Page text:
The waters go down churning

“Money as the only differentiating element has its limitations. There are values ​​such as loyalty, respect for a career and competition that should come first”, says the president of the Royal Spanish Golf Federation. In this sense, Gonzaga Escauriaza has nothing but words of gratitude for Jon Rahm, who, like Rory Mcllroy, has stepped forward to defend the essence of a discipline that has been shaken, "not to mention how much It has disturbed players who have been on the PGA Tour for years and with whom they feel obligated. The director considers, however, that the scope of the LIV will be limited. “I don't think it threatens the holding of big events, like the Ryder. Those who have joined it are players who had already reached their ceiling and for whom a colossal prize represents an opportunity that may not be repeated.

The first test of the LIV Golf Invitational Series, backed by the great Saudi fortunes, has shaken the very foundations of that discipline and caused significant defections with the claim of colossal prizes. /


The waters also go down in turmoil on the World Padel Tour after the emergence of the Premier Padel, a circuit in which the International Federation (FIP) and, again, Nasser al Khelaifi go hand in hand, to whom PSG seems to leave free time for new sporting adventures. A pulse that has already reached the courts in the form of lawsuits for damages, since figures such as Juan Lebrón or Ale Galán had exclusive contracts until 2024.

For Alfredo Garbisu, former president of the Spanish Federation and now in charge of the Intercontinental, the problem is not so much that new circuits emerge, but that the FIP -non-profit- and its president become shareholders of the newcomer, contaminating a scene so far pristine. «Paddle tennis is right now a sport with great projection where investing is very cheap, at least for the great fortunes of the Persian Gulf. For them, financing a circuit of these is parrot chocolate and given its vertiginous growth, it is a first-rate advertising vehicle to achieve more visibility in the West, where they aspire to higher levels of penetration.

Qatari businessman Nasser al Khelaifi, president of PSG, celebrates the renewal of Kylian Mbappé. The French team leads the club-state podium alongside Manchester City or Newcastle. /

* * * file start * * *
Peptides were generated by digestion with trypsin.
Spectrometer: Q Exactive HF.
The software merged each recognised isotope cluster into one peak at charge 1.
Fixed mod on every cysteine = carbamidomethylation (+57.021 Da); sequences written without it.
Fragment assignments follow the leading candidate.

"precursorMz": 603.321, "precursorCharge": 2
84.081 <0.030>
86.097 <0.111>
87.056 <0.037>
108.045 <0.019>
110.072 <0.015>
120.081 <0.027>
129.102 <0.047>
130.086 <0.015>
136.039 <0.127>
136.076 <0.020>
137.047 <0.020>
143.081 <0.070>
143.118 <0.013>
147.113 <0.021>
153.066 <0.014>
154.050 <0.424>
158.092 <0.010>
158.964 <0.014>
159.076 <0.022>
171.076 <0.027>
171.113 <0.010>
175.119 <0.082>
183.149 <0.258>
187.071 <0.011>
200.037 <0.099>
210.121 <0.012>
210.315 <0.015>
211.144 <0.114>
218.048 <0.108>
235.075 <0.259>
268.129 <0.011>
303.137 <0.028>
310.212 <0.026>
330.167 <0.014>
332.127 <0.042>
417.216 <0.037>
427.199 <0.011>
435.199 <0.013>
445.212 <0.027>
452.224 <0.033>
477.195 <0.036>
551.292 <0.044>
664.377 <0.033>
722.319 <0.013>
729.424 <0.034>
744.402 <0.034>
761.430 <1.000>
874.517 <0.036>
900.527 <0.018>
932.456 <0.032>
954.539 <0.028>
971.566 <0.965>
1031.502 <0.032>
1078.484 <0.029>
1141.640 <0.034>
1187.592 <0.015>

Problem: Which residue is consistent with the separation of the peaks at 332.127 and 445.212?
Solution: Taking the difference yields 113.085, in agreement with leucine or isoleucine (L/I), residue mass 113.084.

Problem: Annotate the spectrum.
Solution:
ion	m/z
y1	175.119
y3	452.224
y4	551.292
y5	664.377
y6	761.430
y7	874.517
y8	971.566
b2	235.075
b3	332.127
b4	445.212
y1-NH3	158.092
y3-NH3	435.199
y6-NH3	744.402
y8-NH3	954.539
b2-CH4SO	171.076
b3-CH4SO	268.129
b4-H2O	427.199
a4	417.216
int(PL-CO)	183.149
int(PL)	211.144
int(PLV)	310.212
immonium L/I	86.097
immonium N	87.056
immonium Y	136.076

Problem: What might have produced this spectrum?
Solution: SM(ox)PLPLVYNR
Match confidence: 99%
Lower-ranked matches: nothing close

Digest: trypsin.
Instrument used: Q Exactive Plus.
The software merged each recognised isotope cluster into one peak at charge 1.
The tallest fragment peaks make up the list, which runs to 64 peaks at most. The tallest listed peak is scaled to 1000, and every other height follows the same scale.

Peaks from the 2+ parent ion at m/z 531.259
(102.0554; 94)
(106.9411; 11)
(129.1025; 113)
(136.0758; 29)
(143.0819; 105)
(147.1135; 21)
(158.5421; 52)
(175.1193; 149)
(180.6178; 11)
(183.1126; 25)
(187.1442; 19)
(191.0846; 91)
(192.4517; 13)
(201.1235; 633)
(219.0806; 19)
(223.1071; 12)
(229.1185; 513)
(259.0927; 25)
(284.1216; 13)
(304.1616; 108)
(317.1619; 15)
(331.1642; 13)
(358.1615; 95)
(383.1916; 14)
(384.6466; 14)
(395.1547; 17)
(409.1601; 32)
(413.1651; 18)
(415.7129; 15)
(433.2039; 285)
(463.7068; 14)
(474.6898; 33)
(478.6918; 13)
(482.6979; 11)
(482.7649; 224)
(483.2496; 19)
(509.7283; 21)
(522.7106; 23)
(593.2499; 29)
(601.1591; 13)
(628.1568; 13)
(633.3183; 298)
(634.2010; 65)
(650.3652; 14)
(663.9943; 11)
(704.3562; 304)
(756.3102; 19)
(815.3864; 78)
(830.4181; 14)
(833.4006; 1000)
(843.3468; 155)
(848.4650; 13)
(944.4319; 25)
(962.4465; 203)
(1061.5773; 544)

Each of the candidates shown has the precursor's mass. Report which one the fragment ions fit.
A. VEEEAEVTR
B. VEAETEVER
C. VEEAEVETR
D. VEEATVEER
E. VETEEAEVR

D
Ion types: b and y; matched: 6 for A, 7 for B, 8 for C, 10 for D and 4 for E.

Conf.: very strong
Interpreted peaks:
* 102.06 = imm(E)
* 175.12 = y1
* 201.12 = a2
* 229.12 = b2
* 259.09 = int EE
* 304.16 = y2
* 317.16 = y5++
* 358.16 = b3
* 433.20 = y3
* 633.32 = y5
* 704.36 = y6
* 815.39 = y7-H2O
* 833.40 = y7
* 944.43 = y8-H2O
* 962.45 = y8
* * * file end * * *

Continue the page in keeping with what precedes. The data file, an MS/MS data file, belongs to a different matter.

Cycling is another of the sports in the spotlight of the great Arab fortunes, who well understood the advertising possibilities of baptizing teams with the name of the country, in the case of Mikel Landa's Bahrain Victorius or Tadej Pogacar's UAE Emirates, twice winner of the gala round -not so in the last edition, where he was beaten by Vingegaard- and the most expensive cyclist in history (charges 6 million a year). "Even so, a price without competition," warns Josean Fernández Matxin, discoverer of the Slovenian star. For what Haaland costs Manchester City, a top-level team can pay for two years."

retain new values

In his opinion, Arab money is “a tool that gives stability to teams and allows them to face long-term projects with solvency. We don't just train riders, now we also have the means to be attractive to them and retain them." Matxin encourages to banish debuffs. «We often forget that these people are passionate about cycling: they ride their bikes every day, they follow the races and they have built circuits like you won't find in Belgium or Holland... They talk about 60, 80, 100 kilometer rings; with showers, with shops. A hobby that, in addition, goes to more ».



million euros will earn the Norwegian Erling Haaland, star signing of Manchester City. Neymar do Santos has the biggest record in French football, with 4.1 million euros gross per month, followed by Leo Messi and Kylian Mbappé. All three play for al-Khelaifi's PSG.


Charl Schwartzel earned millions of euros in a weekend of competition at London's Centurion Club (LIV), more than in the last four seasons on the PGA Tour.

In Formula 1, the Arab influence dates back to when Saudi airlines sponsored Williams or the TAG corporation sponsored McLaren. Now it is Aramco, the Saudi state oil company, that has entered the Jeddah street circuit in the World Cup, where Bahrain has been a fixture since 2004 and Qatar made its way last year to replace a test suspended by covid. The Dakar also moved this year to the Arabian Peninsula, after an offer that swept South American aspirations.

Prince Mohamed bin Salmán walks the Jeddah circuit with Jean Todt, president of the FIA. In recent years 20% of the grand prix have moved to the Middle East. /


But there is more. F-1 has sold to Bahrain the pre-season tests that Montmeló traditionally hosted. And it has done so to the chagrin of the teams, clarifies the commentator Juan Carlos Otaduy, who now have logistical problems to move new parts from their bases in the United Kingdom or Italy, when before they were an hour by plane from Barcelona. Why? Send the money, which does not mean that the teams sponsored by Arab firms will multiply, although we will have 20% of appointments scheduled there. Will that distort the competition? Otaduy believes not, "another thing is that the show spirit of a sport of European origin does it, which lacks so much tradition there."

Source link